Condensation is a natural phenomenon. It occurs when water vapor comes into contact with an object that is colder than the surrounding air. Just like condensation builds up during a shower, you sometimes see the windows of cooling equipment mist up.
Condensation is not a sign of your bottle cooler not working, but it does mean that the refrigeration system is working harder than it should be.
Firstly, check that door and/or drawer gaskets are undamaged. Condensation is the first sign of warm air getting into the cabinet, which means more energy is being consumed to continuously chill the interior. If gaskets show signs of wear or damage, its time to replace them.
Make sure your bottle coolers are not placed next to a radiator or other heat source. Warmer air has a greater ability to hold moisture, which means it doesn’t need to get as cold before it condensates out – so warm moist air will condensate before colder air.
Increase the temperature of your bottle cooler. Reducing the difference between the ambient room temperature and the inside of the bottle cooler means that condensation is less likely to form. For example, go from 3°C to 6°C. This way your drinks are still nice and cool, but your refrigeration system has less work to do (which can save you money on your energy bills!)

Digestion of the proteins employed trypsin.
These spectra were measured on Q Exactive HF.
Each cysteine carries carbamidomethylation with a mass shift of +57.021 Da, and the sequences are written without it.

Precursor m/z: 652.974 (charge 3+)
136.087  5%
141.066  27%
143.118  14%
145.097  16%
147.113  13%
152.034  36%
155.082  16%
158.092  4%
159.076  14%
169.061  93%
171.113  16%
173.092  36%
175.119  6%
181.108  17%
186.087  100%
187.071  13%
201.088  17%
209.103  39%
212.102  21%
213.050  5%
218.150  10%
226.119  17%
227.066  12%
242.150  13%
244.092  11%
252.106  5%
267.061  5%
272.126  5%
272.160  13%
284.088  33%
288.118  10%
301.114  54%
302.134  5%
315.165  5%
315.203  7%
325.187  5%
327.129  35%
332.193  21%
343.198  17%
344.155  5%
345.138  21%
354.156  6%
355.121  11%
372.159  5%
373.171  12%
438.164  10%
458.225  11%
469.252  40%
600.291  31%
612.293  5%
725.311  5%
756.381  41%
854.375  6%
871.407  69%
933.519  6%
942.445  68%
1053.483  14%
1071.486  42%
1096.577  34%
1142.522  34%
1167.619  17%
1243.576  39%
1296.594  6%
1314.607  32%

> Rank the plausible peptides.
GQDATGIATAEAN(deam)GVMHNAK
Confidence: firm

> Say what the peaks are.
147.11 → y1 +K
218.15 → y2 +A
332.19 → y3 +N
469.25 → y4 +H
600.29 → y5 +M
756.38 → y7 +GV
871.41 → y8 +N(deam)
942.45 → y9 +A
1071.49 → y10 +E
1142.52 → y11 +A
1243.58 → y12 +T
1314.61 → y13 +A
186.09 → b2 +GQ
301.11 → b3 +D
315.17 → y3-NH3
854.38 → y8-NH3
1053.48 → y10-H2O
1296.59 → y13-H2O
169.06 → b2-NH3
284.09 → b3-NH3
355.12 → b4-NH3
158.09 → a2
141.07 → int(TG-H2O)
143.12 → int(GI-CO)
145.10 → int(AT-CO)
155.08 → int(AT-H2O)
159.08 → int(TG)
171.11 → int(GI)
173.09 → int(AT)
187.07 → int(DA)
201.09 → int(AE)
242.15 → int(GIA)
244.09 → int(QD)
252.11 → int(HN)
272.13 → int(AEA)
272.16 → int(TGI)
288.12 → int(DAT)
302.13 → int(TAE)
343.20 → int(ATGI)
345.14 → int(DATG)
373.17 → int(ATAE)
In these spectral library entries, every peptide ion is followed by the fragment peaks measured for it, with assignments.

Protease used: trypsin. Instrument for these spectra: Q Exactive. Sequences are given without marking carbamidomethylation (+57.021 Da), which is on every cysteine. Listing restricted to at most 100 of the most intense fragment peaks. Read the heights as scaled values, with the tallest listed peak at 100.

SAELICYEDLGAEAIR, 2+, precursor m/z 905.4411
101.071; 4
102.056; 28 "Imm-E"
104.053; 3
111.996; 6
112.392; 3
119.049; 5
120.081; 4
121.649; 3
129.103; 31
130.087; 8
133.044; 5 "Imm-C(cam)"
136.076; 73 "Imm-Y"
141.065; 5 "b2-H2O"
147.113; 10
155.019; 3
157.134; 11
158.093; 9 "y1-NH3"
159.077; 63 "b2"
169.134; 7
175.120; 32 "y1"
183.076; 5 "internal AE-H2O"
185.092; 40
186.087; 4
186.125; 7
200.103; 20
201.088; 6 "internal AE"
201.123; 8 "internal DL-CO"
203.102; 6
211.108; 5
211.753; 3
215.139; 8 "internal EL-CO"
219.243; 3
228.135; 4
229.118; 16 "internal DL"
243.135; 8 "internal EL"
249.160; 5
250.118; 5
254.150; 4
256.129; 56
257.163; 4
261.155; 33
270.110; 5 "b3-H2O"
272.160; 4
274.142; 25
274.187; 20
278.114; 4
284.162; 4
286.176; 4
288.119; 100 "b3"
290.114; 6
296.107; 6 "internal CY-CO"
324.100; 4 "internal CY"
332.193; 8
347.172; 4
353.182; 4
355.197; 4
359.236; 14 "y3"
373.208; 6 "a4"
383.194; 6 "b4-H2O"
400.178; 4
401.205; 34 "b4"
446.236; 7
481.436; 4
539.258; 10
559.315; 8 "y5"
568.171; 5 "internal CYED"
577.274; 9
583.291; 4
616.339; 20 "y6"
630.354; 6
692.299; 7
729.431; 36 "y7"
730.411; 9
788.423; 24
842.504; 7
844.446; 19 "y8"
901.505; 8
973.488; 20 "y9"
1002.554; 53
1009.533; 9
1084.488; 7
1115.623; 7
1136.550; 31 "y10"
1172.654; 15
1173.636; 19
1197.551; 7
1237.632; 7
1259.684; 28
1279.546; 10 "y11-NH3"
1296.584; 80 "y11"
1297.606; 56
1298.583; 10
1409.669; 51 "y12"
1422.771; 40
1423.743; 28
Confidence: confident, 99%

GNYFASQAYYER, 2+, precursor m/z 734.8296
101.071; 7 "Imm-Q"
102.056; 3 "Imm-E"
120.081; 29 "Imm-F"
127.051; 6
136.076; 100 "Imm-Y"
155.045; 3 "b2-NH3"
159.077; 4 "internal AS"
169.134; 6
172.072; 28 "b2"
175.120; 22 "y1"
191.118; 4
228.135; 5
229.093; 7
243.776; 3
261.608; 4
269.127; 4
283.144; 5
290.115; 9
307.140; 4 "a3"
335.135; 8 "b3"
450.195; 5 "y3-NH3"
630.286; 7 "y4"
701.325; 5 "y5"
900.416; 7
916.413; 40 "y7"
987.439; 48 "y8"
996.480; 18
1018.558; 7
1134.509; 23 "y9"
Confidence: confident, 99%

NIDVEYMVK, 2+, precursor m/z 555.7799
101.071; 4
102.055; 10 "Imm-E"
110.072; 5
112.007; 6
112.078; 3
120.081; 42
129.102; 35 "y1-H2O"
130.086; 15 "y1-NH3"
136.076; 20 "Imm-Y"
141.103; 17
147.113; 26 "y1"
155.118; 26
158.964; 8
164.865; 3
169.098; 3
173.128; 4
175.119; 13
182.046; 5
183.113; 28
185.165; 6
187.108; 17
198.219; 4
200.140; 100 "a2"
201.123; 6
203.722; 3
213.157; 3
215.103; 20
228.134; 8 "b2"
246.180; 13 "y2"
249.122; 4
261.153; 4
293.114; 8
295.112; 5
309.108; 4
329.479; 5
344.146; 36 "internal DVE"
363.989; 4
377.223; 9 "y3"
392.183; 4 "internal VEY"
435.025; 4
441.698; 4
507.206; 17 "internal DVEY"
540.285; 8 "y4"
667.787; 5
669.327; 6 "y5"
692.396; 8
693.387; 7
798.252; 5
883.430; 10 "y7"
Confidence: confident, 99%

Remember, not all drinks need to be chilled to the same low temperature. Check our drinks temperature guide for more guidance.
Is your bottle cooler in a new building? Did you know a new building has a higher humidity so the chance of condensation forming is also increased. This naturally decreases over time so the condensation will also decrease.
Misty windows or mullions or the outside surface of the bottle cooler is normal. However, if you see water droplets between the glass panes, this requires some attention as the integrity of the insulation property of the glass is compromised. Please contact your local dealer or get in touch.